Make Change Suck Less – Episode #6
If you’re a morning smoothie fan like I am, you likely own some kind of blender like a Nutribullet or Ninja. They’re small, but heavy duty and they mean business. You can stuff 16 ounces (400+ ml) of frozen stuff in there and top it off with some kind of liquid (creamy oat milk is my current go to) and blend away.
If you’re like me and watch the smoothifying process somewhat obsessively, you’ll notice an interesting pattern beyond the whirring. While the motor starts out strong with the blades whacking through the frozen stuff with abandon, it looks and feels like hard work. Frankly, you’re not sure it’s ever going to come together. But then, all of a sudden, in one simple, clarifying moment, the banana chunks stuck at the top of the cup finally get sucked in and, whew …it’s smooth sailing from there.
What’s this got to do with neural pathways?
Our brains’ most prominent patterns (kind of like software code that govern our outlook and behavior) are the product of years and years of living, coping and surviving in a world that doesn’t guarantee anyone’s safety, on top of centuries of inherited programing for the survival of our species. This means the primary focus of our brains is to simply remain alive at the end of the day, one day at a time.
According to the NeuroLeadership Institute: “Our brains have evolved to really like certainty, which stems from our basic drive to survive. We have evolved to predict and control our circumstances because doing so optimizes our ability to live.”
(It’s interesting to note that Merriam-Webster provides the following antonyms for the word “survive”: fail, fizzle, give out, peter (out), run out. So we can see how our perilous it would be for humanity if we let the ball drop on the survival idea.)
But don’t we get to do more than simply survive?
If you’re motivated to do anything more than simply survive, like thrive maybe, then you’ll need to adopt a workout regimen of sorts for your brain to develop some new neural pathways. You know it can be done, because I’m sure you know at least a few people who arise each day not just experiencing joy and contentment, but actually expecting to do so. Every day.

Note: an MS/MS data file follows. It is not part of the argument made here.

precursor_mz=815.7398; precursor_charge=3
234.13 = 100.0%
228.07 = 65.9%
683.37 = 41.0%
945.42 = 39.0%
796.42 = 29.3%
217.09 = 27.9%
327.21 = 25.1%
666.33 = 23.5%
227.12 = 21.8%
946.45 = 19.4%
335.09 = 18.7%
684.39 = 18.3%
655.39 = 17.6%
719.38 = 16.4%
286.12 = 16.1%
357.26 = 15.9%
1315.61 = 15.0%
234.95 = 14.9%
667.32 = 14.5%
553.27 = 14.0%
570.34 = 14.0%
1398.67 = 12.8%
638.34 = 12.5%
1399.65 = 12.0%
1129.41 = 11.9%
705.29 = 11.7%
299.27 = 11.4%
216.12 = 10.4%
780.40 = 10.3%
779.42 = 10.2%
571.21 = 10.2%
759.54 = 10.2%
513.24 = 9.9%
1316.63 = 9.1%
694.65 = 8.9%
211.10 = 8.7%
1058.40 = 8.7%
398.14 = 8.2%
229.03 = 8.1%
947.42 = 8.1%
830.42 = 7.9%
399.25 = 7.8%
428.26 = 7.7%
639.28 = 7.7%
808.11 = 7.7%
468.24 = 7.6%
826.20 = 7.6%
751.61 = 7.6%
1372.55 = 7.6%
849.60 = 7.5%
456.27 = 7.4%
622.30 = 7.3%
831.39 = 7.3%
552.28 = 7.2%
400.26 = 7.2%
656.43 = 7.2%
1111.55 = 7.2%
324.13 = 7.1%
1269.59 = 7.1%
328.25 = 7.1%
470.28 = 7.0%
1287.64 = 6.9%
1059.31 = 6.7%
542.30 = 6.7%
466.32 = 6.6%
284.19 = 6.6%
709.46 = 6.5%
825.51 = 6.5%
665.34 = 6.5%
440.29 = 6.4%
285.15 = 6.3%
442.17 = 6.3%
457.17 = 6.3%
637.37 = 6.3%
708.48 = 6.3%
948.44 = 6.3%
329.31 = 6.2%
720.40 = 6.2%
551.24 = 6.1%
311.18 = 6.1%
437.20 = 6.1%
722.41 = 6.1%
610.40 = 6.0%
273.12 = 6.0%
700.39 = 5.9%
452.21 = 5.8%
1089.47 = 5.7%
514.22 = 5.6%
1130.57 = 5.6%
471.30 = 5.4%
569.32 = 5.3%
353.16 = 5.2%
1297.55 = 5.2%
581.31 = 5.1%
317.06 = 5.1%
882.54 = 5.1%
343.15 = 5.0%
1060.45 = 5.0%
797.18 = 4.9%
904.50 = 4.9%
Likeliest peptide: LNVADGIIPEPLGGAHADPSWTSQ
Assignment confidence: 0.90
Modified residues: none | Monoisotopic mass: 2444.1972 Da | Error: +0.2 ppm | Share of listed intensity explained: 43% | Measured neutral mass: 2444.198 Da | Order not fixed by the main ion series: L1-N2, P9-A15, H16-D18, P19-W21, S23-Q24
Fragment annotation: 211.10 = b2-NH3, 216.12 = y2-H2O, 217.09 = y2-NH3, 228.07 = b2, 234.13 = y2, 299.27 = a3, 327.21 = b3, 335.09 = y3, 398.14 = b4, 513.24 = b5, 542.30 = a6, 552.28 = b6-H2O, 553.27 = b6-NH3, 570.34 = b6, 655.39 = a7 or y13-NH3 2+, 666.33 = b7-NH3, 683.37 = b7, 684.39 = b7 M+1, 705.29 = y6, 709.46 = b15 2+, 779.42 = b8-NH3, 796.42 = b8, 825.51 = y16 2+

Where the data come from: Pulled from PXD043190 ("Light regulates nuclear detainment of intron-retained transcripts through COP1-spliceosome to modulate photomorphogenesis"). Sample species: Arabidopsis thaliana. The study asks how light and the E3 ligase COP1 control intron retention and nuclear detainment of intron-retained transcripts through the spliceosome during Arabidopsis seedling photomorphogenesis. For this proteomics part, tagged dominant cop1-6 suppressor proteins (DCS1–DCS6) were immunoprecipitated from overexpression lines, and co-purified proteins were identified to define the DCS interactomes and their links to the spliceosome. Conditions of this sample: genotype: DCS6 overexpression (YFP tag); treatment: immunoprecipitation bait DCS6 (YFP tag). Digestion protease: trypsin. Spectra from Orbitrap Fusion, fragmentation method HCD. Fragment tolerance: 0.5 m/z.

That’s not just personality at work. Nor does it have anything to do with wealth, health or privilege. It’s the product of a set of decisions (whether made consciously or not) to focus on living, not just surviving. And in the beginning, it took work.
Getting back to the smoothie…
Once we are fully formed adults, changing our mindset – the way we think, expect and behave – requires intention, commitment and discipline. It requires forming new neural pathways that allow us to go beyond focusing on minute-to-minute survival in order to experience, express and create more.
It’s not a simple thing. In the beginning, it feels a lot like stuffing a bunch of frozen produce (our intentions) into a blender cup, adding some liquid (commitment) and pulsing the hell out of it (discipline). Like with the blender motor, it looks and feels like hard work in the early days – awkward even. But keep the pressure on long enough, and all of a sudden, all the efforting dissolves into ease. And, lo and behold, you have formed a new neural pathway or two, and likely, an expanded mindset and experience.
This conscious and intentional expanding of our mindset is a prerequisite to developing ChangeAgility – the skills and practices that make change suck less.
Check out earlier episodes in our Make Change Suck Less series:
- Episode #1: What I Learned About Change From a Very Weird Plant on My Deck
- Episode #2: Resist Wisely… It Requires an Incalculable Amount of Energy!
- Episode #3: What If?
- Episode #4: What Does It Take to Dig a New Groove?
- Episode #5: Reasons to like Contraction AND Expansion
Expand your ability to respond to change in ways that will positively alter your life with our program “The 3 Essential Practices to Make Change Suck Less: Mindset, Resilience, Identity (MRI)”. And check out YOU LEAD, our peer coaching program for new and emerging leaders called YOU LEAD, or catapult your capability and impact with one-on-one executive coaching.